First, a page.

Growth ESG: investing in companies that need to catch up
When considering sustainability metrics, investors should think about which companies they can help do better rather than just buying into those with the highest scores, writes investment analyst Abhishek Parajuli.
Doing what’s ‘right’ often involves rejecting what’s ‘easy’, and putting in extra work to get better results. It applies to many walks of life, from personal health to politics. And it also holds true for ESG investing, where environmental, social and governance considerations are used to pick stocks. Yet businesses are often scored on ESG by what amounts to a box-ticking exercise rather than a more thorough endeavour.
There’s typically a fixation on trying to predict which ESG-related flaws from their past might return, with the guiding question being: ‘What could go wrong?’
There follows a rush to crown as winners those who have already done the most to address the issues. But this takes no account of potential or opportunity – the factors that growth investors are steered by to find the market leaders of tomorrow. So what would Growth ESG investing look like?
Instead of piling into firms that already tick all the right boxes, it would focus on laggards in need of improvement but capable of making the change. Fund managers would now have the much harder task of differentiating the stubbornly bad from the potentially good. And this would require bottom-up analysis to find hints of future change rather than taking the easy route of relying on dredged-up summary statistics of historical data.
Adopting this mindset has clear benefits. Firstly, it’s good for returns. Much of the $300bn that has flowed into ESG-focused funds since 2015 has chased the same ‘best-behaving’ companies. That makes for a crowded space with inflated valuations. The real opportunity lies in finding companies that can grow their ESG profiles.
ESG improvers beat ESG leaders by one percentage point on an annualised basis, according to a 2015 study by the financial data provider MSCI, as well as outpacing its World Index by two percentage points. Subsequent studies by AllianceBernstein and Rockefeller Capital Management reinforce the idea that focusing on ESG improvers can really pay off.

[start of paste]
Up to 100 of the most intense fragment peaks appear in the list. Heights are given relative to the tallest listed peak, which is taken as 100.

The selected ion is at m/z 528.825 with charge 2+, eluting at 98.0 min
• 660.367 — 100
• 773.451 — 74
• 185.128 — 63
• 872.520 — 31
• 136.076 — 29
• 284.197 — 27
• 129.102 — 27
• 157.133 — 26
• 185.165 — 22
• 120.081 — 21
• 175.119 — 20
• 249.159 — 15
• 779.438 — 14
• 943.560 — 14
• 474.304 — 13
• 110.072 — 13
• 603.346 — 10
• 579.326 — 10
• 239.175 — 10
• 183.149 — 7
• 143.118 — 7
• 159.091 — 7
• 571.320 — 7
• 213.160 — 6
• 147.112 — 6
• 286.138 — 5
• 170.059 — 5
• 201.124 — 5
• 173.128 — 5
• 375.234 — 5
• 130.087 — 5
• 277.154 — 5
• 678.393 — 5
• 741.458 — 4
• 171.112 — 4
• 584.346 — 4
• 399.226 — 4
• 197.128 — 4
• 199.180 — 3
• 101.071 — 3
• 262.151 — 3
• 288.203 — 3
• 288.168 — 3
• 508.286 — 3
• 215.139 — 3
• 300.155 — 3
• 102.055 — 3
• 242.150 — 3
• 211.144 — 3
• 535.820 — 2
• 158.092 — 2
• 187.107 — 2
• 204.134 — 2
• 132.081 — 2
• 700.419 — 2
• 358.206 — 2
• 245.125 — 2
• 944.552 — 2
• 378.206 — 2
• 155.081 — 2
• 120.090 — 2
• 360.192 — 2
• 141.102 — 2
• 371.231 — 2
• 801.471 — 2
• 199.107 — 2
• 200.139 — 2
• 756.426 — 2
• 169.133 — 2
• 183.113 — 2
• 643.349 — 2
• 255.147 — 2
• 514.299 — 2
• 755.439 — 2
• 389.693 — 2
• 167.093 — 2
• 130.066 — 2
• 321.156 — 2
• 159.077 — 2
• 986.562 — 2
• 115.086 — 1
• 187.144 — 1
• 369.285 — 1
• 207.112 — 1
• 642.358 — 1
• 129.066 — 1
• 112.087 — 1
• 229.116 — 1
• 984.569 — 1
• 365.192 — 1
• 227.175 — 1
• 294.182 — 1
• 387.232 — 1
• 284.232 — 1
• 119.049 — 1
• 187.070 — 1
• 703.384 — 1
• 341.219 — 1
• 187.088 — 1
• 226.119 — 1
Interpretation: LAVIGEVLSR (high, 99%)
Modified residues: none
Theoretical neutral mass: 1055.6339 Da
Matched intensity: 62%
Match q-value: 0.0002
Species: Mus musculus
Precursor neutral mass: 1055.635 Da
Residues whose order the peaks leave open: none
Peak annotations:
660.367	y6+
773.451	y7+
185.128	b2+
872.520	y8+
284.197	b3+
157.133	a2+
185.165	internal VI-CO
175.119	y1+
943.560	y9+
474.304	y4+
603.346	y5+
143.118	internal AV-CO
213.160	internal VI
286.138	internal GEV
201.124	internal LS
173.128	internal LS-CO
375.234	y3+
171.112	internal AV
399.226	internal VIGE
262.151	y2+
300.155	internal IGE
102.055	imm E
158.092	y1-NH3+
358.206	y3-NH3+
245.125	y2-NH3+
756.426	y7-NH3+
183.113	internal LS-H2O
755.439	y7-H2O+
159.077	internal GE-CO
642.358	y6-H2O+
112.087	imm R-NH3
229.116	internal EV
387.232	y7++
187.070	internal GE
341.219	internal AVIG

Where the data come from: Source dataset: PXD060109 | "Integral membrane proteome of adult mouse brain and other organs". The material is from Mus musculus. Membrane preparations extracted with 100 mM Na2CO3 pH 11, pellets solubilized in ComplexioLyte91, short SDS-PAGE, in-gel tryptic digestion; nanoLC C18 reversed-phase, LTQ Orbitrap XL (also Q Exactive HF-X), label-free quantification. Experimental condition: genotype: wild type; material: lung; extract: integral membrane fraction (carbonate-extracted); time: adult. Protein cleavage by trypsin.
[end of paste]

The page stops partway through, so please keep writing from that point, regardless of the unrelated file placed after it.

Growth ESG is also good for society. Celebrating ESG leaders is less useful than nudging along firms just starting out on their journeys. As investors we have the power to shape outcomes, instead of just tracking them. This change in mindset is particularly important in emerging markets, where there are more laggards than in developed regions. The existing model shuns companies in these territories, even though they need the most capital.
Images we’ve seen of broken healthcare systems during the Covid pandemic should remind us how far capital can go in such countries, and how wrong it would be to pull out simply because we cannot tick a box. With Growth ESG, the glass is suddenly half-full, and money flows both to where it can have the most effect and where returns on capital can be higher.
Changing our mindset from the old ESG of crowning champions to the Growth ESG of picking and prodding improvers unlocks tremendous social and financial value. But it is only half the battle.
The metrics used for ESG investing are also broken – especially when it comes to the ‘S’ in the acronym. There’s no obvious measurement for ‘social’, so analysts use proxies instead, such as fair pay, human capital management and data security. But this misses the point. What really matters is whether companies leave societies better off.
If you define the metrics narrowly, they become easy to game. Imagine a clothing manufacturer with factories in Bangladesh, where workers’ rights are a challenge. To ‘improve’ its ESG score the firm shifts fabrication to a highly-automated plant in Mexico. The risks from labour issues dwindle, so its ESG score goes up. How does this help children who are subsequently pulled out of school in Dhaka and Chittagong because their mothers’ factories have been shut?
The right thing to do would have been to engage with the company to improve standards within a Bangladeshi context. That is Actual Growth ESG. Both the mindset and metrics of ESG investing need to change if it is to generate sustainable returns and be a force for good.
By this point, just about every company knows how to talk the ESG talk. So it takes fundamental research to sift progress from platitudes. Our investment teams are used to judging the sincerity of commitments about investing for growth, so we might have an edge here.
And we have to debate carefully what the words behind the letters really mean. Otherwise, there is a danger that the industry will coalesce around what is easy to achieve, instead of what is more demanding but the correct course.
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